You can use soap on the external parts but do not use it inside your vagina or vulva.
Wash yourself regularly
When you menstruate, the blood tends to enter tiny spaces like the skin between your labia or crust around the opening of the vagina and you should always wash this excess blood away. This practice also tends to beat bad odour from the vaginal region. So, it is important to wash your vagina and labia (the projecting part of female genitals) well before you change into a new pad. If you cannot wash yourself before you change make sure to wipe off the areas using toilet paper or tissue.
Wash yourself right
Always wash or clean the area in a motion that is from the vagina to the anus. Never wash in the opposite direction. Washing in the opposite direction can cause bacteria from the anus to lodge in the vagina and urethral opening, leading to infections.
Avoid tight clothing
During your period, it’s a good idea to avoid tight clothing or fabrics that don’t ‘breathe’, such as synthetic ones, as these can cause increased moisture and heat, meaning bacteria tend to thrive. Stick to cotton underwear and loose fitting clothes to stay fresh and dry. And stay away from vaginal deodorant or feminine spray – these products are unnecessary and can actually cause irritation.
Change your underwear
Other tips include changing your underwear and clothes after sports, as a sweaty crotch can leave you feeling and smelling pretty grim. And when you wipe after using the toilet make sure you go from front to back to avoid transferring harmful bacteria to your vagina. Finally, make sure you practice safe sex at all times. But especially if you have sex during your period, as there’s an increased chance of passing on or contracting blood-borne diseases during menstruation.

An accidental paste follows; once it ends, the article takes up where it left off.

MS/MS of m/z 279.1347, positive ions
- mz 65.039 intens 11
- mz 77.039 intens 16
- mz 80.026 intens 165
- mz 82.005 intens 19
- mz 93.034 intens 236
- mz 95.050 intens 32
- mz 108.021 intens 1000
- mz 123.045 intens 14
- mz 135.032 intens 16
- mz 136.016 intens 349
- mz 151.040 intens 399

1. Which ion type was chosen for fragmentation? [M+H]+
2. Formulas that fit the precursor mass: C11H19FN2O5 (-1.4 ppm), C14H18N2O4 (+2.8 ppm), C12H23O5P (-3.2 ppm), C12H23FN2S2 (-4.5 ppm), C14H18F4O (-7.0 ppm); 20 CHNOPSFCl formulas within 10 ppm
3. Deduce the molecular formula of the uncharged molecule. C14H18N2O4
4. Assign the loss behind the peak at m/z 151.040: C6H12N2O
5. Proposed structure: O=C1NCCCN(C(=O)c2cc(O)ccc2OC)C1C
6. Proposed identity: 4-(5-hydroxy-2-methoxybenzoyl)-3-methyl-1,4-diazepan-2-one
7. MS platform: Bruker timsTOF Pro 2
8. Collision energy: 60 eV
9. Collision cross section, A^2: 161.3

Beware of a pad rash
A pad rash is something that you might experience during a period of heavy flow. It usually occurs when the pad has been wet for a long time and rubs along the thighs causing it to chaff. Try to stay dry during your periods. If you do have a rash, change your pads regularly and stay dry. Apply an antiseptic ointment, after a bath and before bed – this will heal the rash and prevent further chaffing. If it gets worse do visit your doctor who will be able to prescribe you a medicated powder that can keep the area dry
Stick to one method of sanitation
Women tend to use tampons and sanitary napkins, or two sanitary napkins simultaneously during heavy flow which is an efficient technique. While it may keep you dry and prevent stained clothes, but it can cause infections too. Without frequent change, the accumulated blood invites bacteria and causes infections. So, it is advisable to use one sanitary napkin and change it as frequently as you can during heavy flow. These cardinal rules will help you stay healthy and manage your period better.
Discard the sanitary napkin properly